Almost all carbon units NZ emitters used last year were cut-price imports, but they can’t be used next year.
Cheap imported carbon credits comprised 99.5 per cent of the units New Zealand emitters used to meet their obligations under the emissions trading scheme last year, Environmental Protection Agency figures released yesterday show.
Just under 91 per cent of the units surrendered by emitters were emissions reduction units (ERUs) created under the Kyoto Protocol. They represent emission cuts in former Soviet bloc countries that their governments certify arise from projects and investments which would not have occurred had they not given rise to these tradeable credits.
The European ETS strictly limits European emitters' ability to use ERUs for compliance purposes but New Zealand does not, resulting in extremely low prices and the crowding out of NZ units (NZUs) from the domestic carbon market.
One result is that more than 100 million NZUs allocated by the government to eligible forest owners and trade-exposed industrial emitters remain outstanding, held by market participants either to meet their own future obligations or for trading.
The Government has got New Zealand excluded from the international carbon markets from next year and 2014 is the last year emitters will be able to use imported Kyoto units to meet their ETS obligations. So uncertainty surrounds the net balance of supply and demand in what will become an insular ETS going forward. But the scheme's design allows for the auctioning of NZUs by the Government. The rules on that are likely to be a subject for a scheduled review of the ETS next year.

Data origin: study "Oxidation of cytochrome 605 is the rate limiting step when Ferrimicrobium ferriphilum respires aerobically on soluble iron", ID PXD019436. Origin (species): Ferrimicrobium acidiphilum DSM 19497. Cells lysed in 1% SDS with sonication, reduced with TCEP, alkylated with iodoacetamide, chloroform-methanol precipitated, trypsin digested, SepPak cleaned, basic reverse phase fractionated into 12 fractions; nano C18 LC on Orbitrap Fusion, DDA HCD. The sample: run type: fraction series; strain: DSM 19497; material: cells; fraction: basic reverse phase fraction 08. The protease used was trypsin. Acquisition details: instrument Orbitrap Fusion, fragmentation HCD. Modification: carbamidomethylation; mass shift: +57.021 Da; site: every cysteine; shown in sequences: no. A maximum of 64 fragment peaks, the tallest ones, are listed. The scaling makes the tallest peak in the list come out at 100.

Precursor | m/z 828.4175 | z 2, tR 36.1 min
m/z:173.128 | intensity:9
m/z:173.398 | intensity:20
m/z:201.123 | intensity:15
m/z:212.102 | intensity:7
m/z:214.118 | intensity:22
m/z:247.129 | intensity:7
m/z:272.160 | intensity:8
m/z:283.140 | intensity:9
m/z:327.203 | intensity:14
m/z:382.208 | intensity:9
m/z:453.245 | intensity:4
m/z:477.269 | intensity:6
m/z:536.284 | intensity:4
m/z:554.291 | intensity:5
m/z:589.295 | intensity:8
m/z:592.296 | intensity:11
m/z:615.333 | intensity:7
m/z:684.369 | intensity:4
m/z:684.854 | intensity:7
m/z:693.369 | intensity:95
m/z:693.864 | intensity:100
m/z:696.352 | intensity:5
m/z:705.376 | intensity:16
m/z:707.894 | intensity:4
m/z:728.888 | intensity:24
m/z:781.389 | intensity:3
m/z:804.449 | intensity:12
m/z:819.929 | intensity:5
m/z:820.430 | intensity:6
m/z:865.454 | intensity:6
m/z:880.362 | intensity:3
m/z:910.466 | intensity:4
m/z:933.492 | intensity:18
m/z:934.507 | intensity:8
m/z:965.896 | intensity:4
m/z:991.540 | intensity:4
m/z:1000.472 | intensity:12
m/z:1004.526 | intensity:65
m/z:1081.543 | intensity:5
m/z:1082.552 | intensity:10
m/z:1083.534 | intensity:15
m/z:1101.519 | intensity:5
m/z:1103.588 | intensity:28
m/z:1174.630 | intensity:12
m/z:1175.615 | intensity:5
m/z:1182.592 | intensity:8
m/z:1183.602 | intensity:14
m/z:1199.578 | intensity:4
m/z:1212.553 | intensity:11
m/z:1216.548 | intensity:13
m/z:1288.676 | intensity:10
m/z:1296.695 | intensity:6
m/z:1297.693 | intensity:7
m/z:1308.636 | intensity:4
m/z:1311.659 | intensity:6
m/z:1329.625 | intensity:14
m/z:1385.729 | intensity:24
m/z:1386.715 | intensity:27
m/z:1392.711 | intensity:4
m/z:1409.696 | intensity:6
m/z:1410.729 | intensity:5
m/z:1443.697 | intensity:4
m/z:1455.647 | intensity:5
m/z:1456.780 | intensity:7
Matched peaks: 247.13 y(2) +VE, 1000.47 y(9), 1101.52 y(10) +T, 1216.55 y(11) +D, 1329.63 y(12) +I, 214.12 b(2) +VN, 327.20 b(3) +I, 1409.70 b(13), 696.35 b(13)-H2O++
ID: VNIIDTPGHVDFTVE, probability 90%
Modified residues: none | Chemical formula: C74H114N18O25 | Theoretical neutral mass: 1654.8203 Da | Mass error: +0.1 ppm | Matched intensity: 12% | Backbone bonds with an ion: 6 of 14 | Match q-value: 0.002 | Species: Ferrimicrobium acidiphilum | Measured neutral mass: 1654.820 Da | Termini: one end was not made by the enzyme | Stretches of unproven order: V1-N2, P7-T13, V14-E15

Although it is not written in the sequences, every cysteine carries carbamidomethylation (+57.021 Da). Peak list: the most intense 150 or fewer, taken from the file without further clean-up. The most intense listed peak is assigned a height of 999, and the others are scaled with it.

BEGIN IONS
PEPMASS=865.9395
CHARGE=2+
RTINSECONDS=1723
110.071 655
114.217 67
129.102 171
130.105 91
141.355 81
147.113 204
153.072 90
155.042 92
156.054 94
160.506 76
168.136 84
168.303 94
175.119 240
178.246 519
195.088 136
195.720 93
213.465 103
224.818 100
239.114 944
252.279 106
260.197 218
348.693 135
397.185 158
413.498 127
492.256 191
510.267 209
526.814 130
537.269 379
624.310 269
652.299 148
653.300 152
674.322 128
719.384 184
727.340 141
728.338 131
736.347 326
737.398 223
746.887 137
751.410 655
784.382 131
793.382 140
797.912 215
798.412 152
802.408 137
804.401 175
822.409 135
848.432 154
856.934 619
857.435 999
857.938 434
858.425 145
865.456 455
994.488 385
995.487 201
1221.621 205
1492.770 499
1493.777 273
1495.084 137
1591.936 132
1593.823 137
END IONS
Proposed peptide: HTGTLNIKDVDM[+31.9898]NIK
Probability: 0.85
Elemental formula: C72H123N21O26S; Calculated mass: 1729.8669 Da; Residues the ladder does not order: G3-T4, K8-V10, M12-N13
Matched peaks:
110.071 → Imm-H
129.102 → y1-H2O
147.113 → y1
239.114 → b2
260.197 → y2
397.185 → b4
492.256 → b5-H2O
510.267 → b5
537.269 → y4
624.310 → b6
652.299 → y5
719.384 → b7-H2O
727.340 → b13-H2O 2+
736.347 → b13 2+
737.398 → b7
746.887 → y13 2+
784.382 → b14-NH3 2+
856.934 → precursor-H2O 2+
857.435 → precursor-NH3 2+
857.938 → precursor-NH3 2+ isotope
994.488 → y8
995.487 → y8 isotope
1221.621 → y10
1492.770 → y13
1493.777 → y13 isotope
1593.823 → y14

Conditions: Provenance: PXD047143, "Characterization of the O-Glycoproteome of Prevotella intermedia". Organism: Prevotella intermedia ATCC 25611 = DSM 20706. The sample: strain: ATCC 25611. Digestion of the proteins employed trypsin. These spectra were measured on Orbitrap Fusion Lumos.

Last year 45.5 million units were surrendered to the government under the ETS, an increase of 18.4 million on 2012.
Almost all of the increase, 17.3 million, related to the forestry sector.
Some of it arose from physical deforestation and some related to hundreds of post-1989 or Kyoto foresters opting to withdraw from the scheme and thus surrender units to cover those they had got for carbon their trees sequestered since 2008.
The 2013 figures show net deforestation, that is a contraction in the total plantation forest estate, for the first time since 2009, but the full extent of it will not be known until the four years' grace period landowners have to replant has expired.
Labour's climate change spokeswoman, Moana Mackey, said Labour had been calling on the Government to restrict access to cheap international units since 2012.
"Labour will support the forestry sector by restricting cheap international units, removing the two-for-one subsidy for polluters, and fixing the ETS. The only reason we came out of the first commitment period of Kyoto [2008 to 2012] in the black was because we planted enough trees to offset our ever-increasing gross greenhouse gas emissions," she said.
"We are heading towards the edge of a cliff post-2020. We need to be providing incentives to plant trees now to offset the level of deforestation which we know is coming."
The Greens want the ETS replaced with a carbon tax, while Act just wants it scrapped.